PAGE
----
3 Ways Luxury Brick-and-Mortar Retailers Can Win Against E-Tailers
The latest Empathica Consumer Insights Panel survey revealed that almost half of Americans (48.1 percent) prefer shopping for luxury products online. This number will continue to grow if store retailers don't take action. The real threat comes from the ability to scan SKUs in-store from their smartphone apps to instantly compare prices with those offered online. Since e-tailers are generally less expensive than brick-and-mortar retailers, shoppers order online from their smartphone and walk out of the store empty-handed. Simply put, brick-and-mortar stores are facing a harsh reality: they're quickly becoming showrooms for e-tailers.
Here are three ways luxury retailers can continue to drive traffic, enhance their brand loyalty and increase in-store sales:
1. Help build the shopper's identity. Only 38 percent of respondents to the consumer survey felt they received superior customer service when making a luxury purchase. Conversely, almost one in three consumers said they consider highly knowledgeable and well-trained employees the most important element in purchasing a luxury product.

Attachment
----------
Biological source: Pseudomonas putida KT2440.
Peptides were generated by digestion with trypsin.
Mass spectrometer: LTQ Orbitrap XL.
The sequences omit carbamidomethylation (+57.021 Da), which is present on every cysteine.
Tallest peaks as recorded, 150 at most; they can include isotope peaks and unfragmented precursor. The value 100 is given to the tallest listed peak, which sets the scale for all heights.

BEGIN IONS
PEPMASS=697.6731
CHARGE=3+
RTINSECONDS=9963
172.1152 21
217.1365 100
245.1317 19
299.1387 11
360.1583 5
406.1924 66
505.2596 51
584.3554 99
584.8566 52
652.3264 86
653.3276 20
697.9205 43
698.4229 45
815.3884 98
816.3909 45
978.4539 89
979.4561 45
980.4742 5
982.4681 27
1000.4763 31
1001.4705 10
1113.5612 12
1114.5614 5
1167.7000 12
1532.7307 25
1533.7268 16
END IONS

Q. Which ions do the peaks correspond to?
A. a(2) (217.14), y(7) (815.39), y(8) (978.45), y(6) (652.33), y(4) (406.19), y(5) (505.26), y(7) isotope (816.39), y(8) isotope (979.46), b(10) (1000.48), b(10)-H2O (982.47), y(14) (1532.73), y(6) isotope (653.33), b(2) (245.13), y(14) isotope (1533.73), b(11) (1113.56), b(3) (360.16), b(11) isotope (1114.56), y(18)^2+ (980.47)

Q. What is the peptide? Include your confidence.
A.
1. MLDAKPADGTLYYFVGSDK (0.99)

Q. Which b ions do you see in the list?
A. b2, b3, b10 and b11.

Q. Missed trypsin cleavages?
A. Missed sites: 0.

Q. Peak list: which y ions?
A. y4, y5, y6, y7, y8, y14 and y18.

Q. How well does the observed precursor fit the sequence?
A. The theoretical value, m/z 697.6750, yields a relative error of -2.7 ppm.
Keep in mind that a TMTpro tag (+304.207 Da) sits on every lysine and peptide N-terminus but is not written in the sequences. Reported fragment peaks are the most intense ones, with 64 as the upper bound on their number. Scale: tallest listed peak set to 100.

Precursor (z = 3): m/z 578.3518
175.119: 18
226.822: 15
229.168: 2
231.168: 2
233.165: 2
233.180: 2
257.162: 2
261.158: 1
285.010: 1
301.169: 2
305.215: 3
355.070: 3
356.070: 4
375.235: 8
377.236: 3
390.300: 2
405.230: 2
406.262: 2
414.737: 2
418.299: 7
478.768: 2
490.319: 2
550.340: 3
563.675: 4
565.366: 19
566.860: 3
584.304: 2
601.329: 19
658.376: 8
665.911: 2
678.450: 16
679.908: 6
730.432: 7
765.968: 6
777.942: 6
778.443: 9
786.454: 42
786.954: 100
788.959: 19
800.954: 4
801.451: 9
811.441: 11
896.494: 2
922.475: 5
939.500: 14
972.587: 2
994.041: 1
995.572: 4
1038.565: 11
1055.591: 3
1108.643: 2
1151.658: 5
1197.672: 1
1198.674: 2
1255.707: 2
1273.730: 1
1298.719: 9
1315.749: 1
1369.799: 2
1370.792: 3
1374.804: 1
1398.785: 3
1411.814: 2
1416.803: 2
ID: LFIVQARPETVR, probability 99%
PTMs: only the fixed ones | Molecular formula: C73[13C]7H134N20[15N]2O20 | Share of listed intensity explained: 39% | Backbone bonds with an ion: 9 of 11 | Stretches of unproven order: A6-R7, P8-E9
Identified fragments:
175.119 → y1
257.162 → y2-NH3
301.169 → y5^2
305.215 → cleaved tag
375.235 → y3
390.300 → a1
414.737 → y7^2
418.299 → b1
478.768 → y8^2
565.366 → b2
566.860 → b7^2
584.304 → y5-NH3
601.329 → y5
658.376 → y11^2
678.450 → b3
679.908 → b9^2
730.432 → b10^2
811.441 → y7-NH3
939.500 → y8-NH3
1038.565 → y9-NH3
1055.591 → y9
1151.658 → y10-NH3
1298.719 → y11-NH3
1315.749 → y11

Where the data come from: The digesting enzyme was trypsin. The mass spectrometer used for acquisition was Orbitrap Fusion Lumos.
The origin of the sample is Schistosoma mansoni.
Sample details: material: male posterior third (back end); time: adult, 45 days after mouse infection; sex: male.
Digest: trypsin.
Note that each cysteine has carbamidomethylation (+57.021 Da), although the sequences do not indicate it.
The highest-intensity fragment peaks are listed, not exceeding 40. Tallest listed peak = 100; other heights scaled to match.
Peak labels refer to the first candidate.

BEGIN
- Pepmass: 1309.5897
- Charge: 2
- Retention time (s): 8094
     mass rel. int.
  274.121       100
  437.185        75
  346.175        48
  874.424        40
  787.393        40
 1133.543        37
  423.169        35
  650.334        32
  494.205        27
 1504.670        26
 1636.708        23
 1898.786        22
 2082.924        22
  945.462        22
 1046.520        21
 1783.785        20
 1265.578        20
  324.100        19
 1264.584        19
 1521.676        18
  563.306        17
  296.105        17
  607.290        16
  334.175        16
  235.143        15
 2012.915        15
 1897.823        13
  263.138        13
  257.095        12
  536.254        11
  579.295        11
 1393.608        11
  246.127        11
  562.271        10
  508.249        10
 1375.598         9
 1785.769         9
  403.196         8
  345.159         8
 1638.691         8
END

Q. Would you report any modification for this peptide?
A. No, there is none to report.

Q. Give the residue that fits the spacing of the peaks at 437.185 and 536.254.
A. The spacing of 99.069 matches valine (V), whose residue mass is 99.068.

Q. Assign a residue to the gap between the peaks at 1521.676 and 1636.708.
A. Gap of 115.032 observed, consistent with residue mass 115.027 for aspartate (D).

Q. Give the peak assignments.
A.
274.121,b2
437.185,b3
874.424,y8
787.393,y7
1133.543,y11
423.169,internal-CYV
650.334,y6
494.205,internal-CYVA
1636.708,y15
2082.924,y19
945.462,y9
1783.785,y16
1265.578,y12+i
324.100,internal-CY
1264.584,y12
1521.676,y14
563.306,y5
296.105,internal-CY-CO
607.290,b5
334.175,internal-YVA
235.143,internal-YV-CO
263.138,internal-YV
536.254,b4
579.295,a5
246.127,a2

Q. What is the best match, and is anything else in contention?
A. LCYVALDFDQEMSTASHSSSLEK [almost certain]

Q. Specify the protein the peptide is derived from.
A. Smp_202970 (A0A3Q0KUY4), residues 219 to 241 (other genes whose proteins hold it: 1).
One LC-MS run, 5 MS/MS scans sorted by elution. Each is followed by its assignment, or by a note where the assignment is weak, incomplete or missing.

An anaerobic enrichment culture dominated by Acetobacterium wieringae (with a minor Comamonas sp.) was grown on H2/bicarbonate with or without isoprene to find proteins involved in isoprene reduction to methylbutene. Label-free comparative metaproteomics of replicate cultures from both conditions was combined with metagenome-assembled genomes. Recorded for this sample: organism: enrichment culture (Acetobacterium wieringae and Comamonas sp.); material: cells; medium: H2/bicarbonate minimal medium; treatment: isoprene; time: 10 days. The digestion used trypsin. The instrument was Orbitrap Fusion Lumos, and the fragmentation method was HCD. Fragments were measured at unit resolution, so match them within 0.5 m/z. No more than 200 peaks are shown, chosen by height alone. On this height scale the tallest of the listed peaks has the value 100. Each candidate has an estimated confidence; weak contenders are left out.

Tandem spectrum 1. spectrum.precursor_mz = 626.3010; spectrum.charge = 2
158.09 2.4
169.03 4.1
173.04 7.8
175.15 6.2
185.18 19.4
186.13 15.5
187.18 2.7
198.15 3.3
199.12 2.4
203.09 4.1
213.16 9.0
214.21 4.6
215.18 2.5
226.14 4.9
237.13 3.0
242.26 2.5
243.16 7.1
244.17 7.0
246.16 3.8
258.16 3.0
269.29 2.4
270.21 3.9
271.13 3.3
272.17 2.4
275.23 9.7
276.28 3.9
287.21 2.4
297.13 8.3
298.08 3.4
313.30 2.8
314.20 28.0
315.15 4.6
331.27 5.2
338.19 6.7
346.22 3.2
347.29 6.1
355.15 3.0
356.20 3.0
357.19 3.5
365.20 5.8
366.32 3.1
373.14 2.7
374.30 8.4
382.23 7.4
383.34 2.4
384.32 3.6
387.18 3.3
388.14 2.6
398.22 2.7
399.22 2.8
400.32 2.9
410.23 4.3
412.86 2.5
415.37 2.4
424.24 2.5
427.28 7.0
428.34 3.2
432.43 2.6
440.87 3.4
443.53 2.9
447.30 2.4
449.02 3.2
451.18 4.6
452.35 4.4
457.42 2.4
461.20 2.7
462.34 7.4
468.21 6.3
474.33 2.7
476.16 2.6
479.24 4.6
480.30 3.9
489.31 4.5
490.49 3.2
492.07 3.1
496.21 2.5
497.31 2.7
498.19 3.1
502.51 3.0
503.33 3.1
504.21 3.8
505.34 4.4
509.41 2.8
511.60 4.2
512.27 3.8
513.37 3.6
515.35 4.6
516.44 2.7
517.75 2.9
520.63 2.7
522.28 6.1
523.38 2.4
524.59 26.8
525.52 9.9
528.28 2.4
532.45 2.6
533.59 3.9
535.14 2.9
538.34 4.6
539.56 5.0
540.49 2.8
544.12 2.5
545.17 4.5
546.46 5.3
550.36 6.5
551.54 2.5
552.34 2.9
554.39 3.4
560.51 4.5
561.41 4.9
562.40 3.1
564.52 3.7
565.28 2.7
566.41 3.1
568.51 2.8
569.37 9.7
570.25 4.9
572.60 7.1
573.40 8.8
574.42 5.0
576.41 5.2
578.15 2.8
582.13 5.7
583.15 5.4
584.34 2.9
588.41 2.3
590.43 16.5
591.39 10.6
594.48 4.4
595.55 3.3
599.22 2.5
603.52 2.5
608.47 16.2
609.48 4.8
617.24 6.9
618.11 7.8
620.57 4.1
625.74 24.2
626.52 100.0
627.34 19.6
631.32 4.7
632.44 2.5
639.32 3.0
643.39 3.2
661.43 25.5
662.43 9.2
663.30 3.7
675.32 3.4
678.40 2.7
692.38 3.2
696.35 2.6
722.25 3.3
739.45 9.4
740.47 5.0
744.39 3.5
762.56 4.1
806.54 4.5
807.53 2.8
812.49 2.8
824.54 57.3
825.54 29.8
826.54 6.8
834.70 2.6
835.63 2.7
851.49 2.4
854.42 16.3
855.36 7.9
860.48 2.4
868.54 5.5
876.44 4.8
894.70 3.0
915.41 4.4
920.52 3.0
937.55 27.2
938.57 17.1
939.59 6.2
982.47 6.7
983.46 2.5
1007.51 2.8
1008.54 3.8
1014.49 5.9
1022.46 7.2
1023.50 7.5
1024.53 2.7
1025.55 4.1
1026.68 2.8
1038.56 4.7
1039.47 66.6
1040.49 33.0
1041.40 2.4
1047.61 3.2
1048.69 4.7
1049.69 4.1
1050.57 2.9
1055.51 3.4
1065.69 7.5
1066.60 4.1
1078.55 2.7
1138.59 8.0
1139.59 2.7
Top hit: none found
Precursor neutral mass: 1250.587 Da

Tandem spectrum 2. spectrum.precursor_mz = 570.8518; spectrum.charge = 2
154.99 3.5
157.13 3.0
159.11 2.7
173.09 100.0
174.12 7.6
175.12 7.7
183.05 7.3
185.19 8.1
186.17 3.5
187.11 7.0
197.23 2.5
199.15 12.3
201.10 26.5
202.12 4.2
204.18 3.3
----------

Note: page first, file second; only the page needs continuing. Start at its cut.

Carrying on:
These findings emphasize the importance of ensuring sales associates not only know the products, but also connect with consumers on a personal level. One way to enable this type of behavior is to have associates sell the "benefit of the benefit."
A sports coat, for example, goes well beyond keeping the consumer warm. It's an opportunity for them to build identity. Does the coat have a British feel? Does it remind the consumer of the sports jacket his dad used to wear during family vacations when he was a little boy? The store associate can use the jacket as an opportunity to transport the shopper to an idealized time and place.
2. Focus on the little touches that matter. More than a third of survey respondents indicated that the retailer didn't communicate with them following their luxury purchase. Half the battle — getting the consumer to frequent your brand — is already won when they step into your store. The issue for most retailers, however, is that they fail to fight the other half of the battle: post-purchase follow up.